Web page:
I am so happy to have found these instructions again, I use to make these as a “spend time together project with my children” 30 yrs ago or so , Gee how time flies, now the are all grown up and have their own families. I had forgotten exactly how to twist the cords ( not having made these for many years you do forget) as we made tons of them we all had our own favourite colours for our closets I still have mine and also gave many back to my children for there uses, I had some of them come un sewed , and could not for the life of me,remember how it went, ( I had been taught by a neighbour so there where no written instructions then) but now I have saved these instructions in 2 places so they will never be lost again. I thank you very much for bringing back some plesent memories, and my grand girls might just be interested in doing some for there own closets
    Thank you and God bless
    Patricia ( St-Hubert Quebec == that is near to Montreal Quebec

    • Hi Patricia, thanks for stopping by and taking time to leave a comment. The trick now is to find the Phentex that was used to cover the hangers. It is getting harder and harder to find. Hope you stop by again.

  8. Patricia Valiquette

    Hi agin,
    As far as the Phentex , here we can get it from Walmarts, Hobby section, most of our Dollorama Stores, now $1.25, plus a few small Find odds and ends little marts in Montreal, the nylon ribbon strip material looks like old fashion slip and under garment material which can be bought at material shops, on there bargain tables or barrels in the back of there stores the only thing with this, is a little time to cut them into strips , but heh, there are those rainy days that we all have , Thank you for your response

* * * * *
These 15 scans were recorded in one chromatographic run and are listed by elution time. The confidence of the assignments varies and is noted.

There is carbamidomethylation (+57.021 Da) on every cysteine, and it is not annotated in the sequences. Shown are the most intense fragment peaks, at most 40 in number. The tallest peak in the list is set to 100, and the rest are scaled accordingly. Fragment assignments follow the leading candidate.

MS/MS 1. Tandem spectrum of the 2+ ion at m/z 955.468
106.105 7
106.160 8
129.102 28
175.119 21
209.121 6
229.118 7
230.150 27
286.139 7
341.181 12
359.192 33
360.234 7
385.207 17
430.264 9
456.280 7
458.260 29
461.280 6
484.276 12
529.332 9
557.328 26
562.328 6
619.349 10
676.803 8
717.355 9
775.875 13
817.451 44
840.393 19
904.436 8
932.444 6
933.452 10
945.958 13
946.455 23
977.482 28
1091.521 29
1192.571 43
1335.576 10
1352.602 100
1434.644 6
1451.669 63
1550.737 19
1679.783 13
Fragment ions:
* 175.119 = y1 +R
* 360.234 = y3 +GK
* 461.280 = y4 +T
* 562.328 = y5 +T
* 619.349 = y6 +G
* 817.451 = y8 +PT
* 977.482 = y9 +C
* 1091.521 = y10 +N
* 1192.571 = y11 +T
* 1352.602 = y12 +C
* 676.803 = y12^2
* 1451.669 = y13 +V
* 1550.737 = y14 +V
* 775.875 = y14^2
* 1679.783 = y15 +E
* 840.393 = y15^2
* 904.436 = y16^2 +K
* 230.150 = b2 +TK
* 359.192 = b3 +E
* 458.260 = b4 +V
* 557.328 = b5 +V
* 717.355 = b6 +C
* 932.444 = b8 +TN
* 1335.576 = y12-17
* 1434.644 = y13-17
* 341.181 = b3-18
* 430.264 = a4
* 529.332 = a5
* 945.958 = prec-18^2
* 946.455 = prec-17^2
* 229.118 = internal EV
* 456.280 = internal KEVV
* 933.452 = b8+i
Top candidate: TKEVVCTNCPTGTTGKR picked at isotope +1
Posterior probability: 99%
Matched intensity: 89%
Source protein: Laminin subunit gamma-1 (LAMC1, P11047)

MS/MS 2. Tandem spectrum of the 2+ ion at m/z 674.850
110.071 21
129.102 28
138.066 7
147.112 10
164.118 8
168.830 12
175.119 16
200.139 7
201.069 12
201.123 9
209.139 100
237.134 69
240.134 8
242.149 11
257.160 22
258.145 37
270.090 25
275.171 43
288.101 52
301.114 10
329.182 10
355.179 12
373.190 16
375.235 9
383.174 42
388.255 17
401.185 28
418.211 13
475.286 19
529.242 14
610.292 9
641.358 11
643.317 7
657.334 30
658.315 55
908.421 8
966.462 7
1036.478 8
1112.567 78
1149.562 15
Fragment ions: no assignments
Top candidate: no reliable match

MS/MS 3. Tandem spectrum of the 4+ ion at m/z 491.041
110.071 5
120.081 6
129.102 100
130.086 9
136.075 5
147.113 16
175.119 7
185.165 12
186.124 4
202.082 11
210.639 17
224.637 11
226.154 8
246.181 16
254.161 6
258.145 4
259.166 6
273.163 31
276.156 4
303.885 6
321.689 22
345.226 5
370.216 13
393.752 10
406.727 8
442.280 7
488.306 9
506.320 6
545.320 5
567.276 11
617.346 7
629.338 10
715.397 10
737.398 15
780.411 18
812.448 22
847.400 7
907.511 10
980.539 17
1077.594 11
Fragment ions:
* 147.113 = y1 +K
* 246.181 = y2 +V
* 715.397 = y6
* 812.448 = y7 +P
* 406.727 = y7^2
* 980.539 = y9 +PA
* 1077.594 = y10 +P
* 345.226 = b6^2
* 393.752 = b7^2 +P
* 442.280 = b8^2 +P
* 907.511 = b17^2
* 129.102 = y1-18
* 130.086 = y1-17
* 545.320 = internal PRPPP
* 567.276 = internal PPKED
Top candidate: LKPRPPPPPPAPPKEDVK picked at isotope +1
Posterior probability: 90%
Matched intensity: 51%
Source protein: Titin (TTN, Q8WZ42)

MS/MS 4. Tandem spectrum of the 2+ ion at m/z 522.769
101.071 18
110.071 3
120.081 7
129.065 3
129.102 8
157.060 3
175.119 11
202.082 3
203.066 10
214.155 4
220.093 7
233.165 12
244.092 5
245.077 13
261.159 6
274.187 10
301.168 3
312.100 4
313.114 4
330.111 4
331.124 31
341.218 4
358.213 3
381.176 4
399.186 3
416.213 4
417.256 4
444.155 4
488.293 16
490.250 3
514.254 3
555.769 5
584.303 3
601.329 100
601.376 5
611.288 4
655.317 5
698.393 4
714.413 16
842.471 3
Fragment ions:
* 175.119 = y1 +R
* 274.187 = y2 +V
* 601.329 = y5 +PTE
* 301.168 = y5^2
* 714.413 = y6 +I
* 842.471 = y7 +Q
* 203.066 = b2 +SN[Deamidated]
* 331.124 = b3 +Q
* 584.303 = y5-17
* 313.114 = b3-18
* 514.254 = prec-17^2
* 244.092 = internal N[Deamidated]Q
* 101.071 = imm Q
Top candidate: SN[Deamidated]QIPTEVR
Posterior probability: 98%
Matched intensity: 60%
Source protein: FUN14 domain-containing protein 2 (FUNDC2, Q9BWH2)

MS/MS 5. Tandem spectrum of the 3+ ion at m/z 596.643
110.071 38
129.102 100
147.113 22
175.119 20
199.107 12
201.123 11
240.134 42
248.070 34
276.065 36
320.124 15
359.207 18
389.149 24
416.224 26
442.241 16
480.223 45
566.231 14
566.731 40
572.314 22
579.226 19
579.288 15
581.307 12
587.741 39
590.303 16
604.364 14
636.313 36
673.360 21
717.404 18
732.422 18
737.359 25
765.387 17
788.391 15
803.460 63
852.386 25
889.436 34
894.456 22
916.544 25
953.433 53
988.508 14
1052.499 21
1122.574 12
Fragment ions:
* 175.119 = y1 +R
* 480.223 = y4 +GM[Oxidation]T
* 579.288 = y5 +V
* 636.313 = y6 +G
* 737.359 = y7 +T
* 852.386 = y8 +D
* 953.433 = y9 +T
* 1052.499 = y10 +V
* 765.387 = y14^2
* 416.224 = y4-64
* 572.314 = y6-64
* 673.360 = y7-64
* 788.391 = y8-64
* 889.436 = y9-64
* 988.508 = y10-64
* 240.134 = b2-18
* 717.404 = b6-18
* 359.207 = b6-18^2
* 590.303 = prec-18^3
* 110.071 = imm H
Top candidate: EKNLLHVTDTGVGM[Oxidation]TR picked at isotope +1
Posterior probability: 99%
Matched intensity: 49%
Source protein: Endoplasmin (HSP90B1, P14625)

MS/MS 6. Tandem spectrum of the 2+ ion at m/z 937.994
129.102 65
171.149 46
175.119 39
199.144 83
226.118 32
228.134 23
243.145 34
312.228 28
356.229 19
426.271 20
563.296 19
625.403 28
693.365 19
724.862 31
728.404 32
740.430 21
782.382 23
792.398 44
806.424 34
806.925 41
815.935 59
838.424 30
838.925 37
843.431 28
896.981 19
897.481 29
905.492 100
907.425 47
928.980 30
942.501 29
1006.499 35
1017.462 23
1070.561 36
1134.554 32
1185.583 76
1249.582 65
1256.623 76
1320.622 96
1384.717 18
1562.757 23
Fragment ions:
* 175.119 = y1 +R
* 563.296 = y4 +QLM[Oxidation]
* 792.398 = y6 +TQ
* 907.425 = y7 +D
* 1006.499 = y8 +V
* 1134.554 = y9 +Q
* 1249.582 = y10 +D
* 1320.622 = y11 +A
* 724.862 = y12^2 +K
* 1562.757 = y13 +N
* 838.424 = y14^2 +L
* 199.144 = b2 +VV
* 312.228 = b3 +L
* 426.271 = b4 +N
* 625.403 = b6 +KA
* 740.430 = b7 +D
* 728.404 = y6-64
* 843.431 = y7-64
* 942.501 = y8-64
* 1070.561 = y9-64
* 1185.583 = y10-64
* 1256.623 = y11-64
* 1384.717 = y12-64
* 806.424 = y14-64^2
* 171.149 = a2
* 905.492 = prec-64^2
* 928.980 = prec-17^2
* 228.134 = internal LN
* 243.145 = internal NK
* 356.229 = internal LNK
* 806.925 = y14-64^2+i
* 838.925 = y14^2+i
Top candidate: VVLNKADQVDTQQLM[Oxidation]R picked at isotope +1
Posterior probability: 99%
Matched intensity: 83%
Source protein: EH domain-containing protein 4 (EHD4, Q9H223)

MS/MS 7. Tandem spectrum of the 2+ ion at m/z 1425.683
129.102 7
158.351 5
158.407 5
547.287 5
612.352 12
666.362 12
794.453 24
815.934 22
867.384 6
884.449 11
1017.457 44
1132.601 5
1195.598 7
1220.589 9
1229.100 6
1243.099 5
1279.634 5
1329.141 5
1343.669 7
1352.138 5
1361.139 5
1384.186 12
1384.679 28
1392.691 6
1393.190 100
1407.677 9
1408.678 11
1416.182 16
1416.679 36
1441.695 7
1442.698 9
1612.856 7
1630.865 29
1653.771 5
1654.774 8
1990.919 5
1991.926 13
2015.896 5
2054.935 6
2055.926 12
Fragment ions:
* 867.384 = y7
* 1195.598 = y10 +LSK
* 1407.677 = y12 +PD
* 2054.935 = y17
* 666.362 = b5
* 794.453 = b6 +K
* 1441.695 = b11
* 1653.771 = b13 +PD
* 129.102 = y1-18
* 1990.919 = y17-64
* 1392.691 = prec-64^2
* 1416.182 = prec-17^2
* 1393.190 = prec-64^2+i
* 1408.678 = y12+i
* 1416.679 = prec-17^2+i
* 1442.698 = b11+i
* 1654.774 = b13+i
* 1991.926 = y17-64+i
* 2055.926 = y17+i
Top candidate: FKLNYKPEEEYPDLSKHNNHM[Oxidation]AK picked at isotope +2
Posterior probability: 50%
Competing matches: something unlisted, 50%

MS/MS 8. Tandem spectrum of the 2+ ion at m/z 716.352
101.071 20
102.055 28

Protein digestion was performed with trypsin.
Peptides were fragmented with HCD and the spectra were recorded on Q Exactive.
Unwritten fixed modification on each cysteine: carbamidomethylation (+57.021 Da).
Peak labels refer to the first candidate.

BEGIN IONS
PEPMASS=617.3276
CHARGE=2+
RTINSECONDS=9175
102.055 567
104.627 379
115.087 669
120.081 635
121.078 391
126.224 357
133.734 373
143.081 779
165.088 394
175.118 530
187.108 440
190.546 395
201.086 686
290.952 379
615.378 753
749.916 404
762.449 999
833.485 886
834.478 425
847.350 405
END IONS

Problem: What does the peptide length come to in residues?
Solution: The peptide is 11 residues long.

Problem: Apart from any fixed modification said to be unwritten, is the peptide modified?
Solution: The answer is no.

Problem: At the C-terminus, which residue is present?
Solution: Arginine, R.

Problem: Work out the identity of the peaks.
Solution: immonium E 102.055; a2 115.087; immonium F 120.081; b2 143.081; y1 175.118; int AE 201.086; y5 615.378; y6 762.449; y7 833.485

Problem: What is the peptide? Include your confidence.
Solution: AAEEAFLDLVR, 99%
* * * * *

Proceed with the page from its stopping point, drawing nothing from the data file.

P.S. when II am out and have the time , I will get the address and phone #s the I will post them on your site
    Good luck to you and yours
    Patricia Valiquette

    • That would be great if you posted where the Phentex can be purchased, I will even add it to the actual post so others can read it. I live in Ontario and will be checking out our Walmart and Dollaramas. I’ve seen it at Value Village but it is usually expensive.

  9. Doris

    Hi,
    The pattern booklet for these braided hangers that my Mum has was put out under the name Qualicraft by the maker of Nylotex, ATL Products more than 30 years ago. The pattern booklet also contains the instructions for a woven rug and how to cover a lawn chair. The pattern suggests using a clothes pin to secure the material to the tip of the hanger when beginning to prevent the material from slipping off as well as labeling the material strips A & C (1st color) and B & D (2nd color) with masking tape. Your instructions are much clearer and less complicated than the Qualicraft pattern. I have some leftover Bernat Baby Blanket Yarn that I am going to use to cover some hangers and thought I would search to see if anyone was still making braided hangers and what they were using in place of the Nylotex. I discovered Crafty Gardener and saw you were wondering about the original pattern. Hope this is helpful.